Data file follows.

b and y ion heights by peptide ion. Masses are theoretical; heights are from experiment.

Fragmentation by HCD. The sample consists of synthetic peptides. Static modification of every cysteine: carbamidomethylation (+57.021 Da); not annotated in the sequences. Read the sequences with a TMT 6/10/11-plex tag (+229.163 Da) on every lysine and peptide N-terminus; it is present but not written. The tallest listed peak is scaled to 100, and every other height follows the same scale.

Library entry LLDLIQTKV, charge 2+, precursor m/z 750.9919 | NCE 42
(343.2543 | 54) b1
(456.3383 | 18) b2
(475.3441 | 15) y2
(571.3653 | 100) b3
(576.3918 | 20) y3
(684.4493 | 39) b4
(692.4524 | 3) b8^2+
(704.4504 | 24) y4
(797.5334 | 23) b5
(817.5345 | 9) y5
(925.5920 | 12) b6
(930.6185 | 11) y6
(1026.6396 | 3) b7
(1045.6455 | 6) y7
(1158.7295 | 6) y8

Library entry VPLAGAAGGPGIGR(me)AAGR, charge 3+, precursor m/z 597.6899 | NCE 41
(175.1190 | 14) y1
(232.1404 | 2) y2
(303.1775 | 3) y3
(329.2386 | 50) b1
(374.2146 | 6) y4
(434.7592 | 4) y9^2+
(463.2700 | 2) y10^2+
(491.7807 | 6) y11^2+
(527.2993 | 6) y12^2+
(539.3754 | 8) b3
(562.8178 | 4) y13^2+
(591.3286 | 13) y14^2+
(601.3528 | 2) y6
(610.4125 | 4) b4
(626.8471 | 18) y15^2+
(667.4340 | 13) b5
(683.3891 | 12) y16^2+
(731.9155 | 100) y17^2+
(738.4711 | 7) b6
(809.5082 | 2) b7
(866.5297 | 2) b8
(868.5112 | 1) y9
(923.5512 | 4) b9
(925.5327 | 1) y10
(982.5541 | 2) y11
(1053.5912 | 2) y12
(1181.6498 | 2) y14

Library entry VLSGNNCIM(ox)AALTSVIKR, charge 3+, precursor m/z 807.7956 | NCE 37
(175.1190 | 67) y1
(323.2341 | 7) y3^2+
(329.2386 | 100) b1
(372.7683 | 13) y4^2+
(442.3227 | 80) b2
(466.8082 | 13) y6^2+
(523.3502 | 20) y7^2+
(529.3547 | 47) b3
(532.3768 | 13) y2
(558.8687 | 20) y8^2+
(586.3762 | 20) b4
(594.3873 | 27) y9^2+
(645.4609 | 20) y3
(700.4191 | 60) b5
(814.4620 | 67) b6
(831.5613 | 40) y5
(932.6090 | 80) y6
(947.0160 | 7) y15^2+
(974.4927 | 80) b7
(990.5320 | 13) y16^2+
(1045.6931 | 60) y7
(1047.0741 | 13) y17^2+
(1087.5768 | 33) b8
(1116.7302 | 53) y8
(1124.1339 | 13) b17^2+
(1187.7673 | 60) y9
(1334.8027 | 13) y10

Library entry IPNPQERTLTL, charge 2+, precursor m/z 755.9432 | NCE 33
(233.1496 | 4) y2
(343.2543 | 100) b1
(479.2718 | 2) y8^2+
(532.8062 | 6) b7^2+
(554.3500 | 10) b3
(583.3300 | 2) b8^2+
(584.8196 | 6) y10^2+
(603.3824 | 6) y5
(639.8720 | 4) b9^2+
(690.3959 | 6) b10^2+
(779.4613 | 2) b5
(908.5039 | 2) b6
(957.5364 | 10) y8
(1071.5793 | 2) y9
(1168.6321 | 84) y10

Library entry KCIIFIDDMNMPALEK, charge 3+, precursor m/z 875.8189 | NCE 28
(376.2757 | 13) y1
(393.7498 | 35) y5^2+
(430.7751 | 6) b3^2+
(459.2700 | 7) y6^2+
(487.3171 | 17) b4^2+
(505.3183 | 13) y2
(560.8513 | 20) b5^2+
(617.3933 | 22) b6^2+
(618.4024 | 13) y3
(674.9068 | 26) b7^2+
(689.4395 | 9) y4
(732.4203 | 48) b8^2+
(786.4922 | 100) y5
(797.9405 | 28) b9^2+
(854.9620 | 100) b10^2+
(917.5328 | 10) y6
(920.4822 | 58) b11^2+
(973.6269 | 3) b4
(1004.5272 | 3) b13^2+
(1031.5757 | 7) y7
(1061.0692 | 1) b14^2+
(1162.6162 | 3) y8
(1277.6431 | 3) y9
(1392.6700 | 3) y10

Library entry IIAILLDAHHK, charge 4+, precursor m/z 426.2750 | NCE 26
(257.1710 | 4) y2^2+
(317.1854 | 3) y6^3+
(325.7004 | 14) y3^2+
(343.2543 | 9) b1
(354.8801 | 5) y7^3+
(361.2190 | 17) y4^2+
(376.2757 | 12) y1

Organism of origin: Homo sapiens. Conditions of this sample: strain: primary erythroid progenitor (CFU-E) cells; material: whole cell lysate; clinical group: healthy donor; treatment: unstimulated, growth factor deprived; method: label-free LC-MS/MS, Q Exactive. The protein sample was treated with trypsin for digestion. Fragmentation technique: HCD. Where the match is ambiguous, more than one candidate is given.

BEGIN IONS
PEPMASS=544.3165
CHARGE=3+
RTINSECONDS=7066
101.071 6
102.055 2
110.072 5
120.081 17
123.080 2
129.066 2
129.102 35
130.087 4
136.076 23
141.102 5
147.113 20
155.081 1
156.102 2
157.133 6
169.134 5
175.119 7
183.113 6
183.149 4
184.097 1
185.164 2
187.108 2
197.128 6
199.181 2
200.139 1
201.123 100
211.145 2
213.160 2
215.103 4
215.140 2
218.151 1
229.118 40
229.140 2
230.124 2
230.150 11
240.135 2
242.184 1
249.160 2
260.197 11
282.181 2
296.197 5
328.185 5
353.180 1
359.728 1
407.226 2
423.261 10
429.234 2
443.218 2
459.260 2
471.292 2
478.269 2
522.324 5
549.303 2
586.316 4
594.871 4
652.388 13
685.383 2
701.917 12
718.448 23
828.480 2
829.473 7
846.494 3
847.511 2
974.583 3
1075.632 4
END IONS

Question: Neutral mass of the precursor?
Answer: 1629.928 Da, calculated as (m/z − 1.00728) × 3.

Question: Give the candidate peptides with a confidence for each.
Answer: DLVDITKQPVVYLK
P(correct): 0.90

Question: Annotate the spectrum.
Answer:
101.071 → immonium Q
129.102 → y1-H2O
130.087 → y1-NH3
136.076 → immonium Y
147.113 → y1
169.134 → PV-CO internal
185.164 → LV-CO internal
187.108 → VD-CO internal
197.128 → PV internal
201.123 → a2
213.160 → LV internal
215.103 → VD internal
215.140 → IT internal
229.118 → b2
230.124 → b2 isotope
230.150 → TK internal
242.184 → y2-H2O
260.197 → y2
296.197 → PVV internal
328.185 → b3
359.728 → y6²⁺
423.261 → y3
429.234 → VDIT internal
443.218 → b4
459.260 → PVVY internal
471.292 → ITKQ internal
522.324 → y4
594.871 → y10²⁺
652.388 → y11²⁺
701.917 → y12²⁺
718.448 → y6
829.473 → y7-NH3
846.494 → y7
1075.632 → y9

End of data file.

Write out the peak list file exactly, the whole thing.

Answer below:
b and y ion heights by peptide ion. Masses are theoretical; heights are from experiment.

Fragmentation by HCD. The sample consists of synthetic peptides. Static modification of every cysteine: carbamidomethylation (+57.021 Da); not annotated in the sequences. Read the sequences with a TMT 6/10/11-plex tag (+229.163 Da) on every lysine and peptide N-terminus; it is present but not written. The tallest listed peak is scaled to 100, and every other height follows the same scale.

Library entry LLDLIQTKV, charge 2+, precursor m/z 750.9919 | NCE 42
(343.2543 | 54) b1
(456.3383 | 18) b2
(475.3441 | 15) y2
(571.3653 | 100) b3
(576.3918 | 20) y3
(684.4493 | 39) b4
(692.4524 | 3) b8^2+
(704.4504 | 24) y4
(797.5334 | 23) b5
(817.5345 | 9) y5
(925.5920 | 12) b6
(930.6185 | 11) y6
(1026.6396 | 3) b7
(1045.6455 | 6) y7
(1158.7295 | 6) y8

Library entry VPLAGAAGGPGIGR(me)AAGR, charge 3+, precursor m/z 597.6899 | NCE 41
(175.1190 | 14) y1
(232.1404 | 2) y2
(303.1775 | 3) y3
(329.2386 | 50) b1
(374.2146 | 6) y4
(434.7592 | 4) y9^2+
(463.2700 | 2) y10^2+
(491.7807 | 6) y11^2+
(527.2993 | 6) y12^2+
(539.3754 | 8) b3
(562.8178 | 4) y13^2+
(591.3286 | 13) y14^2+
(601.3528 | 2) y6
(610.4125 | 4) b4
(626.8471 | 18) y15^2+
(667.4340 | 13) b5
(683.3891 | 12) y16^2+
(731.9155 | 100) y17^2+
(738.4711 | 7) b6
(809.5082 | 2) b7
(866.5297 | 2) b8
(868.5112 | 1) y9
(923.5512 | 4) b9
(925.5327 | 1) y10
(982.5541 | 2) y11
(1053.5912 | 2) y12
(1181.6498 | 2) y14

Library entry VLSGNNCIM(ox)AALTSVIKR, charge 3+, precursor m/z 807.7956 | NCE 37
(175.1190 | 67) y1
(323.2341 | 7) y3^2+
(329.2386 | 100) b1
(372.7683 | 13) y4^2+
(442.3227 | 80) b2
(466.8082 | 13) y6^2+
(523.3502 | 20) y7^2+
(529.3547 | 47) b3
(532.3768 | 13) y2
(558.8687 | 20) y8^2+
(586.3762 | 20) b4
(594.3873 | 27) y9^2+
(645.4609 | 20) y3
(700.4191 | 60) b5
(814.4620 | 67) b6
(831.5613 | 40) y5
(932.6090 | 80) y6
(947.0160 | 7) y15^2+
(974.4927 | 80) b7
(990.5320 | 13) y16^2+
(1045.6931 | 60) y7
(1047.0741 | 13) y17^2+
(1087.5768 | 33) b8
(1116.7302 | 53) y8
(1124.1339 | 13) b17^2+
(1187.7673 | 60) y9
(1334.8027 | 13) y10

Library entry IPNPQERTLTL, charge 2+, precursor m/z 755.9432 | NCE 33
(233.1496 | 4) y2
(343.2543 | 100) b1
(479.2718 | 2) y8^2+
(532.8062 | 6) b7^2+
(554.3500 | 10) b3
(583.3300 | 2) b8^2+
(584.8196 | 6) y10^2+
(603.3824 | 6) y5
(639.8720 | 4) b9^2+
(690.3959 | 6) b10^2+
(779.4613 | 2) b5
(908.5039 | 2) b6
(957.5364 | 10) y8
(1071.5793 | 2) y9
(1168.6321 | 84) y10

Library entry KCIIFIDDMNMPALEK, charge 3+, precursor m/z 875.8189 | NCE 28
(376.2757 | 13) y1
(393.7498 | 35) y5^2+
(430.7751 | 6) b3^2+
(459.2700 | 7) y6^2+
(487.3171 | 17) b4^2+
(505.3183 | 13) y2
(560.8513 | 20) b5^2+
(617.3933 | 22) b6^2+
(618.4024 | 13) y3
(674.9068 | 26) b7^2+
(689.4395 | 9) y4
(732.4203 | 48) b8^2+
(786.4922 | 100) y5
(797.9405 | 28) b9^2+
(854.9620 | 100) b10^2+
(917.5328 | 10) y6
(920.4822 | 58) b11^2+
(973.6269 | 3) b4
(1004.5272 | 3) b13^2+
(1031.5757 | 7) y7
(1061.0692 | 1) b14^2+
(1162.6162 | 3) y8
(1277.6431 | 3) y9
(1392.6700 | 3) y10

Library entry IIAILLDAHHK, charge 4+, precursor m/z 426.2750 | NCE 26
(257.1710 | 4) y2^2+
(317.1854 | 3) y6^3+
(325.7004 | 14) y3^2+
(343.2543 | 9) b1
(354.8801 | 5) y7^3+
(361.2190 | 17) y4^2+
(376.2757 | 12) y1

Organism of origin: Homo sapiens. Conditions of this sample: strain: primary erythroid progenitor (CFU-E) cells; material: whole cell lysate; clinical group: healthy donor; treatment: unstimulated, growth factor deprived; method: label-free LC-MS/MS, Q Exactive. The protein sample was treated with trypsin for digestion. Fragmentation technique: HCD. Where the match is ambiguous, more than one candidate is given.

BEGIN IONS
PEPMASS=544.3165
CHARGE=3+
RTINSECONDS=7066
101.071 6
102.055 2
110.072 5
120.081 17
123.080 2
129.066 2
129.102 35
130.087 4
136.076 23
141.102 5
147.113 20
155.081 1
156.102 2
157.133 6
169.134 5
175.119 7
183.113 6
183.149 4
184.097 1
185.164 2
187.108 2
197.128 6
199.181 2
200.139 1
201.123 100
211.145 2
213.160 2
215.103 4
215.140 2
218.151 1
229.118 40
229.140 2
230.124 2
230.150 11
240.135 2
242.184 1
249.160 2
260.197 11
282.181 2
296.197 5
328.185 5
353.180 1
359.728 1
407.226 2
423.261 10
429.234 2
443.218 2
459.260 2
471.292 2
478.269 2
522.324 5
549.303 2
586.316 4
594.871 4
652.388 13
685.383 2
701.917 12
718.448 23
828.480 2
829.473 7
846.494 3
847.511 2
974.583 3
1075.632 4
END IONS

Question: Neutral mass of the precursor?
Answer: 1629.928 Da, calculated as (m/z − 1.00728) × 3.

Question: Give the candidate peptides with a confidence for each.
Answer: DLVDITKQPVVYLK
P(correct): 0.90

Question: Annotate the spectrum.
Answer:
101.071 → immonium Q
129.102 → y1-H2O
130.087 → y1-NH3
136.076 → immonium Y
147.113 → y1
169.134 → PV-CO internal
185.164 → LV-CO internal
187.108 → VD-CO internal
197.128 → PV internal
201.123 → a2
213.160 → LV internal
215.103 → VD internal
215.140 → IT internal
229.118 → b2
230.124 → b2 isotope
230.150 → TK internal
242.184 → y2-H2O
260.197 → y2
296.197 → PVV internal
328.185 → b3
359.728 → y6²⁺
423.261 → y3
429.234 → VDIT internal
443.218 → b4
459.260 → PVVY internal
471.292 → ITKQ internal
522.324 → y4
594.871 → y10²⁺
652.388 → y11²⁺
701.917 → y12²⁺
718.448 → y6
829.473 → y7-NH3
846.494 → y7
1075.632 → y9